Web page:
The temperature has been dropping this month and will continue to drop.
Despite best intentions, a period of bone-chilling weather often keeps people inside rather than encourages outdoor activity. I hope by now your car has been cleaned out, the yard decluttered and the windows washed because nothing very productive is going to happen in January. This is also true for the family-oriented beaver.
North American beavers are cuddled up in their lodges. It is no surprise that beaver kits are born in the spring after a four-month gestation period. Beavers mate for life, and January is the month for them to get cozy and breed.
And cozy they are in their well-constructed lodges. Beavers start covering their lodges with mud in late autumn. The mud freezes, making them as hard as rocks and impenetrable for predators. Dams that beavers build create a deeper pond that isolates their lodges, providing an extra layer of protection.
As humans come in from the cold stomping our feet and getting snow and mud all over the floor, we share a need with the beaver to separate our living space from our disrobing space. Similar to our “mud rooms,” beavers usually have two rooms within their lodges – one for coming out of the water and another drier one where the family lives.
Just as the family home can feel a little small during the winter (especially after all the kids were home for winter break), beavers can have a lot of relatives living in their lodges. A mating pair of beavers can have four or five kits in the spring, but beavers usually stay around until they are 2 years old, learning from their parents and helping out with their younger siblings. So, a lodge often houses around 10 beavers at a time, or two lodges can be built in the same pond.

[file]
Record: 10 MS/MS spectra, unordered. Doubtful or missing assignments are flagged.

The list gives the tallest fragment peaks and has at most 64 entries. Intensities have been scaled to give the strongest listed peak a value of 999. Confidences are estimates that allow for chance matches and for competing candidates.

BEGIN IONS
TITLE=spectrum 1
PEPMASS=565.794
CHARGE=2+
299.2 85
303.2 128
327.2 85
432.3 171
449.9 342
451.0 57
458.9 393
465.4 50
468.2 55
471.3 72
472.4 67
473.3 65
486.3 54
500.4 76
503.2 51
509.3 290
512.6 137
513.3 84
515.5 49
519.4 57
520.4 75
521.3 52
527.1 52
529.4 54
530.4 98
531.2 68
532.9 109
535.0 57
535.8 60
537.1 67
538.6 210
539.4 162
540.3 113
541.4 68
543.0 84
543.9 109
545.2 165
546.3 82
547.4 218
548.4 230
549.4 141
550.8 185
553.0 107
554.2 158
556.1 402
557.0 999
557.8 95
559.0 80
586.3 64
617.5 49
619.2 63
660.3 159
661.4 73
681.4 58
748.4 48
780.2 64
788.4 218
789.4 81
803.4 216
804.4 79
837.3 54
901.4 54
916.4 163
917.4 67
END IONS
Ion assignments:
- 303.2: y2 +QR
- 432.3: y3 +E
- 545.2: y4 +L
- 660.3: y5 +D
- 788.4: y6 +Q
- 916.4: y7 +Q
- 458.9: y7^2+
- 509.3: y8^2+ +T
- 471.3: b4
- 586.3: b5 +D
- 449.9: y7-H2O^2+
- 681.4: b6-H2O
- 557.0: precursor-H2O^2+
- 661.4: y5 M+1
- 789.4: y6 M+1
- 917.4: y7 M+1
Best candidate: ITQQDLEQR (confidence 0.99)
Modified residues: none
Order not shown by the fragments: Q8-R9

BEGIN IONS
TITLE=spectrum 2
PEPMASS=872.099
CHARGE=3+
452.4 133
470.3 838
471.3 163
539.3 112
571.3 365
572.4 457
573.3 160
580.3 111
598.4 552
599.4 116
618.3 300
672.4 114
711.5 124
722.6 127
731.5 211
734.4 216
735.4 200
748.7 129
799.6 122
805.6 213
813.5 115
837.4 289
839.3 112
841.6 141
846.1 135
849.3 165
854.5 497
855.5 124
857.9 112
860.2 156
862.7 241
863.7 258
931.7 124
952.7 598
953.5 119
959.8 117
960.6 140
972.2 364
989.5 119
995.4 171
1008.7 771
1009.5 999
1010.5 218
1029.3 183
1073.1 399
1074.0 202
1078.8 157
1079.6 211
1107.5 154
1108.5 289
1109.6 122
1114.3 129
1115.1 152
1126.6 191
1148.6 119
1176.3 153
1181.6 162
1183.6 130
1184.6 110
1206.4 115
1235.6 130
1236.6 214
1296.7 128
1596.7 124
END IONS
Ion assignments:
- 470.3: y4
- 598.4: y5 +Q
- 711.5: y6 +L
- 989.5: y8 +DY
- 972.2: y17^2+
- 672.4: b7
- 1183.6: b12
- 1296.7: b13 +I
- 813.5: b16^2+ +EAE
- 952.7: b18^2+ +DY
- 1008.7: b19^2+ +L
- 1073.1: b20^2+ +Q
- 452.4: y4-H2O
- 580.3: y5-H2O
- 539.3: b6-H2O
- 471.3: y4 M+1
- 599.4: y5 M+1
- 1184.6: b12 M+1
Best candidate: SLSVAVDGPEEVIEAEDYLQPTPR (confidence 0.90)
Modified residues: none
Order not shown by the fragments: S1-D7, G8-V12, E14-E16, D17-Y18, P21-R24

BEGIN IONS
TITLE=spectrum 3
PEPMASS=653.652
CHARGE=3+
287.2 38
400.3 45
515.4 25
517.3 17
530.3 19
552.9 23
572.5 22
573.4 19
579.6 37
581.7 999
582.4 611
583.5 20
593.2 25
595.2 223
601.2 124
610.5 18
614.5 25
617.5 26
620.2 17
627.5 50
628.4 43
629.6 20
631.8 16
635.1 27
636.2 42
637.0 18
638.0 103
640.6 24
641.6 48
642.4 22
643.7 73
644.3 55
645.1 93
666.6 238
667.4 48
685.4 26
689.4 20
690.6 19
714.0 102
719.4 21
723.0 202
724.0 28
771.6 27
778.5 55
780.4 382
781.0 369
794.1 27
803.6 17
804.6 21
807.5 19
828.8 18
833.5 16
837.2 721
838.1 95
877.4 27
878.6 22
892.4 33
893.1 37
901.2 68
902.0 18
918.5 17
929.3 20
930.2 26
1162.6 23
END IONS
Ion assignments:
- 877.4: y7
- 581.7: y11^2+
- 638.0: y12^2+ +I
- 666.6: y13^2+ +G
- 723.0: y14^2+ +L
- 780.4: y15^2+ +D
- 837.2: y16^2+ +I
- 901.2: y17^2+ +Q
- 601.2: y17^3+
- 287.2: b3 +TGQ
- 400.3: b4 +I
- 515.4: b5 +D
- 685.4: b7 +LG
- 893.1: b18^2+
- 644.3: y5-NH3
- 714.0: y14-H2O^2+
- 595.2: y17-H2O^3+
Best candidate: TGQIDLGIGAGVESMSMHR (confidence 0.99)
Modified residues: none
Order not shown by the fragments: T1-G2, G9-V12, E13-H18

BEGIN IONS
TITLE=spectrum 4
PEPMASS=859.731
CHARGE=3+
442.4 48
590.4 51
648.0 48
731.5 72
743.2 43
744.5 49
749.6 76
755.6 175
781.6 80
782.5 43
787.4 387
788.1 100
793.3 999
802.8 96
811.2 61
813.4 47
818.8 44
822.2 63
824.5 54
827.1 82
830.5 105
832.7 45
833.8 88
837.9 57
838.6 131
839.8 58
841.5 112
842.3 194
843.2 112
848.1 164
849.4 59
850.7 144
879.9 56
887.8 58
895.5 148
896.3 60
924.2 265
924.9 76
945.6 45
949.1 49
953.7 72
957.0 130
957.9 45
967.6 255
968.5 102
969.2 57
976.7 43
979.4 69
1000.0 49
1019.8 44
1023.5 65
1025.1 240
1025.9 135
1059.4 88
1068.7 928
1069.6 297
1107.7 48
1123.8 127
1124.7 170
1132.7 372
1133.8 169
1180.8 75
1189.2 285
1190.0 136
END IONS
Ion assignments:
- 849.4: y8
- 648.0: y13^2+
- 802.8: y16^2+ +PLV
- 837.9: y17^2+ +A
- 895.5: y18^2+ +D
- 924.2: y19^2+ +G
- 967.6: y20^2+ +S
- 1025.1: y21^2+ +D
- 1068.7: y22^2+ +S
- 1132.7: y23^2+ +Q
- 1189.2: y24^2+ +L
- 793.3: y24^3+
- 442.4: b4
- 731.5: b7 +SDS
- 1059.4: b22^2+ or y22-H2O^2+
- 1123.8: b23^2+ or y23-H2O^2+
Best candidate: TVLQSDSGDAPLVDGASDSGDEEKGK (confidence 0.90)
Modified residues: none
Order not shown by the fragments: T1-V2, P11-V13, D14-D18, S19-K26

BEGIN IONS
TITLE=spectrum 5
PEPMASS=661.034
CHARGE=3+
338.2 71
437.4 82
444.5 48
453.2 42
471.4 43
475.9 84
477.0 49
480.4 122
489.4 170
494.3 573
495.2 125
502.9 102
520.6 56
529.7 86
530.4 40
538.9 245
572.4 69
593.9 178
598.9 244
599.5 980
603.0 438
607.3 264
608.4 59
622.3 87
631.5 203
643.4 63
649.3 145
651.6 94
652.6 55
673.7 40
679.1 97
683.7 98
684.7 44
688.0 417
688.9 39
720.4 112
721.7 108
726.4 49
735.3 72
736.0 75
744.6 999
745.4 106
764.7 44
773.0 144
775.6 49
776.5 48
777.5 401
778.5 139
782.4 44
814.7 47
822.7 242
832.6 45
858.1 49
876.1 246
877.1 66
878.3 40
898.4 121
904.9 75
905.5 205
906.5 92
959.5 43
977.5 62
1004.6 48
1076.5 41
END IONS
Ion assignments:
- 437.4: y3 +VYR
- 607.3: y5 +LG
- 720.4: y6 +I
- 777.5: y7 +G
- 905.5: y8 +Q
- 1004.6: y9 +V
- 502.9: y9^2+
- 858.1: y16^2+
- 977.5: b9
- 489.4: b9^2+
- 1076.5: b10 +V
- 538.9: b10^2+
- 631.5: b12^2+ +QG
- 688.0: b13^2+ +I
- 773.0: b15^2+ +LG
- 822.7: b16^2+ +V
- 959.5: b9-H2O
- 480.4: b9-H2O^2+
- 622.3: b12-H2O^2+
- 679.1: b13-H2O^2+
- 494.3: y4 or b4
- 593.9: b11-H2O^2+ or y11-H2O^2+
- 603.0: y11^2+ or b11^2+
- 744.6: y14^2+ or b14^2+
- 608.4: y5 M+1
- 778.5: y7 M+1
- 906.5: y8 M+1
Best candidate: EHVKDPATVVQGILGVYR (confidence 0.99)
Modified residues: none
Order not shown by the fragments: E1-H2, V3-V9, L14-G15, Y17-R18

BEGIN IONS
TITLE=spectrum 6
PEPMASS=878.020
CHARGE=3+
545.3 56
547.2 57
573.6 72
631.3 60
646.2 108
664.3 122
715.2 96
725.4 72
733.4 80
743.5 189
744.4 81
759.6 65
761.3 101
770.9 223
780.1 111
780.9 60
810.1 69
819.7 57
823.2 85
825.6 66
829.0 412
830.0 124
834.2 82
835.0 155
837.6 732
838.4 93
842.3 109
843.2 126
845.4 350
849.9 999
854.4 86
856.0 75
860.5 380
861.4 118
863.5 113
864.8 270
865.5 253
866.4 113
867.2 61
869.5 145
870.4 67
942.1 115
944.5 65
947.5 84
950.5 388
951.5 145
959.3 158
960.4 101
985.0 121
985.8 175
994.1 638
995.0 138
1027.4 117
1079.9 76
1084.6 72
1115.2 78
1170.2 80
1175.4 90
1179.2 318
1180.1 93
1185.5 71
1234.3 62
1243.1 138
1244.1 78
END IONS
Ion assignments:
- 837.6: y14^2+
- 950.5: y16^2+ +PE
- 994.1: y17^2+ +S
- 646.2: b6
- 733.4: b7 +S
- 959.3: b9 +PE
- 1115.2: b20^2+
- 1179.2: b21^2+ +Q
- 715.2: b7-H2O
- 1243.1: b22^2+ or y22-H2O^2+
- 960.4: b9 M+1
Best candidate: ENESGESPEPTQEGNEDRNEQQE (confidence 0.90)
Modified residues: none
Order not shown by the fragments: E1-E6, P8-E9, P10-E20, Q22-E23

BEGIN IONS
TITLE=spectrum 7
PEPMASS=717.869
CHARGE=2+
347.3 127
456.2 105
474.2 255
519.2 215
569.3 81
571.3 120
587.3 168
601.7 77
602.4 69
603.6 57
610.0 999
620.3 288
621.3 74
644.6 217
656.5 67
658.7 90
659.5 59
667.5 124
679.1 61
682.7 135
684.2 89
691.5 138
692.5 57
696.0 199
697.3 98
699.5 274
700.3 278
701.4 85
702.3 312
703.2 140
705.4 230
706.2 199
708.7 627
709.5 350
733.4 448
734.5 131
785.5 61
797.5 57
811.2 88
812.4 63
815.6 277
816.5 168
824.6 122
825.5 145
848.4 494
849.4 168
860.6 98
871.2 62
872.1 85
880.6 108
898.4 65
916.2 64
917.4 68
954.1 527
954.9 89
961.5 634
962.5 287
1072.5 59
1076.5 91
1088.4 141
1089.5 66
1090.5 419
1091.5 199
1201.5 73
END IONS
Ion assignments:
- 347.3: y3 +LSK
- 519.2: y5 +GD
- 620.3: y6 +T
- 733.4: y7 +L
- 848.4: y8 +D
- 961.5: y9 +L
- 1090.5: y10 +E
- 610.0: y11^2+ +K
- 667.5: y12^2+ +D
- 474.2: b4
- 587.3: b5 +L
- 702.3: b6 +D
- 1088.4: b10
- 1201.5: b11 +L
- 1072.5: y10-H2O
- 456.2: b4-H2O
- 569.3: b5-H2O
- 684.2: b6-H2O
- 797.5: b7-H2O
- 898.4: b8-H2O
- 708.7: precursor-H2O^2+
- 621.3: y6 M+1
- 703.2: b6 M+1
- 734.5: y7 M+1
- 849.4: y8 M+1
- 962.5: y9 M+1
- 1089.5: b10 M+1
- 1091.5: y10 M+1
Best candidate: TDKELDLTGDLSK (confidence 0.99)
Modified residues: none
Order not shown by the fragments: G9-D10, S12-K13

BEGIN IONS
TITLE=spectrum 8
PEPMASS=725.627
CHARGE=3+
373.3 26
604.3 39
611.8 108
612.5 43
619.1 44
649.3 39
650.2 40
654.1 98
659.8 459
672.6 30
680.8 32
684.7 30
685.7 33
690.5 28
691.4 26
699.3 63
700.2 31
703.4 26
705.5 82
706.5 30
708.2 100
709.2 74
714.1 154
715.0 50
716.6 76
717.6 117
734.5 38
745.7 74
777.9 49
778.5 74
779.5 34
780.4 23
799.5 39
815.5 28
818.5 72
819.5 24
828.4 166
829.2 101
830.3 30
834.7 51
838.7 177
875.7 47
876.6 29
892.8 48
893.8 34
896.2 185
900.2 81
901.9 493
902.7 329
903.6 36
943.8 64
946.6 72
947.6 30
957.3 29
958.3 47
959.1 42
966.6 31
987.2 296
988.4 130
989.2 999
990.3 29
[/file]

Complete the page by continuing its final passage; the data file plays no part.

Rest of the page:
Beavers are animals that practice alloparental care. If a parent dies, the older siblings will step in to play the parent’s role in raising the younger siblings. Elephants display this behavior as well. Being related is important to the beaver. Beavers that are genetically connected have more scent similarities in their anal gland secretion. They are more tolerant of their relatives and don’t settle too far apart once the 2-year-olds leave their parents.
Beavers can be aggressive when defending their territory from other beavers. They use a lot of scent markings in an effort to claim what is theirs, especially in the spring when the yearlings are dispersing. If a beaver detects another beaver in its territory, this takes precedence over food. Beaver encounters can be violent because of the amount of time they put into maintaining their lodges and their territory.
Next to man, no other animal has such an impact on waterways and riparian areas. A beaver can fell a 5-inch diameter tree in just 30 minutes. It only eats the bark, leaves and tender upper branches. They always are working to build or repair their dams and lodges or create food caches – hence the phrase, “busy as a beaver.” But, even for beavers, January is a time to slow down, cozy up and ensure the creation of the next generation.
email@example.com or 382-9244. Sally Shuffield is executive director of Durango Nature Studies.